Florida lawmakers may offer hurricane hardening program to condo association
'The idea was we have this wildly successful program for homeowners...' said Rep. Christine Hunschofsky

Article Courtesy of WPTV Channel 5

By Forrest Saunders

Published February 2, 2024


TALLAHASSEE — What the state considers a successful grant program to help harden Florida homes against hurricanes took a big step closer to sticking around for another year.

A bill making it happen is now ready for a vote in the full state Senate. That’s as lawmakers also eye bringing it to condo owners.

The My Safe Florida Home program was an explosive success when officials reincarnated the early 2000s idea in 2022. So much so, that it ran out of funds and had to be refilled in a recent special session. State lawmakers are now looking at its future and have several ideas for what to do next.

Wednesday was just the latest win for the My Safe Florida Home program. The upper chamber's Fiscal Policy Committee unanimously sent it to the full Senate for consideration in the coming weeks.

MSFH seeks to harden more Florida homes against hurricanes by providing those who qualify with up to $10,000 in grant dollars to install things like impact-resistant windows. The added benefit — so say supporters: a stronger home also means cheaper insurance.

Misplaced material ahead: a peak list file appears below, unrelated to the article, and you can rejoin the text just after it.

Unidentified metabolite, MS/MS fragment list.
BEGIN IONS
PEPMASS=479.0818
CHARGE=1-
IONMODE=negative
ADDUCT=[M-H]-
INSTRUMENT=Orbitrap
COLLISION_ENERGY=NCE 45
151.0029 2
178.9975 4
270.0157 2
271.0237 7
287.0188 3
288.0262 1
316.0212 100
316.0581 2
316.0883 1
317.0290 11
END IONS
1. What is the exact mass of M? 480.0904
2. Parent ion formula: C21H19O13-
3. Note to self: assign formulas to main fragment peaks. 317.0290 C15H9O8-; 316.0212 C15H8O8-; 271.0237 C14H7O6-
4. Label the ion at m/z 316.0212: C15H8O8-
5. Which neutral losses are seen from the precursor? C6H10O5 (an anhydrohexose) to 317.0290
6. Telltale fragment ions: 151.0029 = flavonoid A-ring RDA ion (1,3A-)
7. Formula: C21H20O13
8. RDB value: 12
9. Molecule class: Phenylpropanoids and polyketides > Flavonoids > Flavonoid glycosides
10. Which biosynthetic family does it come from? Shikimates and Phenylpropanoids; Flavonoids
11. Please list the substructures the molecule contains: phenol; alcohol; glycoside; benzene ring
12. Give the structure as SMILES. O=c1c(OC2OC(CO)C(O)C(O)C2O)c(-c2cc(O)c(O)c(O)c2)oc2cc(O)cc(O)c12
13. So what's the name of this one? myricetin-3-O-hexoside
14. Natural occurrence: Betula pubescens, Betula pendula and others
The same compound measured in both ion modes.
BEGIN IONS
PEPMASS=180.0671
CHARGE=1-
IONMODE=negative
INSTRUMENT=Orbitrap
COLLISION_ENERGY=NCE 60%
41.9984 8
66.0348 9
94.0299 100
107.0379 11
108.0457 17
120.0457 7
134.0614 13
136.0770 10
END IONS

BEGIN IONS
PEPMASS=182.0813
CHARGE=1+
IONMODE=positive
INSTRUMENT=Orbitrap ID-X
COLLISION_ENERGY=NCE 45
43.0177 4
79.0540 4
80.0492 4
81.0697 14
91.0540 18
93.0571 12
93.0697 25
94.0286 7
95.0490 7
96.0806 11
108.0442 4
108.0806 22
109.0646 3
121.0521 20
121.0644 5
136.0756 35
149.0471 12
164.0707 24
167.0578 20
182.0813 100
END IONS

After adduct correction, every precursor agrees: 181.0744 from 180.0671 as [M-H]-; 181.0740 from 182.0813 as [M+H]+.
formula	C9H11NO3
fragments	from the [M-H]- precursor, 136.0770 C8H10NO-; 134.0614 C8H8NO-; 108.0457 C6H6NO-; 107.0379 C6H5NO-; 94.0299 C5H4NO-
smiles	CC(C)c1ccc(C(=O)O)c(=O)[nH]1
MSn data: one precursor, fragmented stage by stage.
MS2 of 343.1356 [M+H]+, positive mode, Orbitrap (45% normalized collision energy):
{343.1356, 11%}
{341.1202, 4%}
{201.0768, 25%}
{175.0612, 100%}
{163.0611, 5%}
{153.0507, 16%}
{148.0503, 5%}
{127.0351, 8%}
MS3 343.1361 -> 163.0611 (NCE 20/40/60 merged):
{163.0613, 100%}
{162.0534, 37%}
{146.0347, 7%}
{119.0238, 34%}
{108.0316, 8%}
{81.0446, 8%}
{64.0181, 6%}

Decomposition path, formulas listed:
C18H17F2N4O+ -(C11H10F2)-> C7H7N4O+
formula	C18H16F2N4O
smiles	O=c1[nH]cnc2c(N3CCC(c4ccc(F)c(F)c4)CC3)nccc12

"It’s lowered premiums on individual insurance policies," Republican Sen. Jim Boyd of Bradenton, said. "I think the average was $800-$900 per policy. That’s significant.”

Boyd’s bill would refill the program’s coffers with more than $100 million for the next fiscal year. With it, new rules would put low-income and senior homeowners (60 plus) first.

"It prioritizes — as we haven’t done in the past on My Safe Florida Home — those that could probably use the help the most," Boyd said.

That’s not all lawmakers are hammering together. A pilot program is in the works to create the My Safe Florida Condo program, which is basically what it sounds like.

"The idea was we have this wildly successful program for homeowners — why shouldn’t it also include homeowners who live in condo associations?" Democrat Rep. Christine Hunschofsky of Coconut Creek, who is helping sponsor the House version of the bill, said.

Hunschofsky said the initial run would allot $25 million, and again target low-income elder populations.

"We’re going to see how it goes," she said. "See how popular it is. See if it needs to be tweaked — if some of the definitions— but the point here is we want to help."

Both of the bills for Florida homes and condos rely on the bigger bill, the budget, to happen. That's good news for supporters. Gov. Ron DeSantis is a fan of the MSFH program and wants it to become a permanent fixture in the Sunshine State.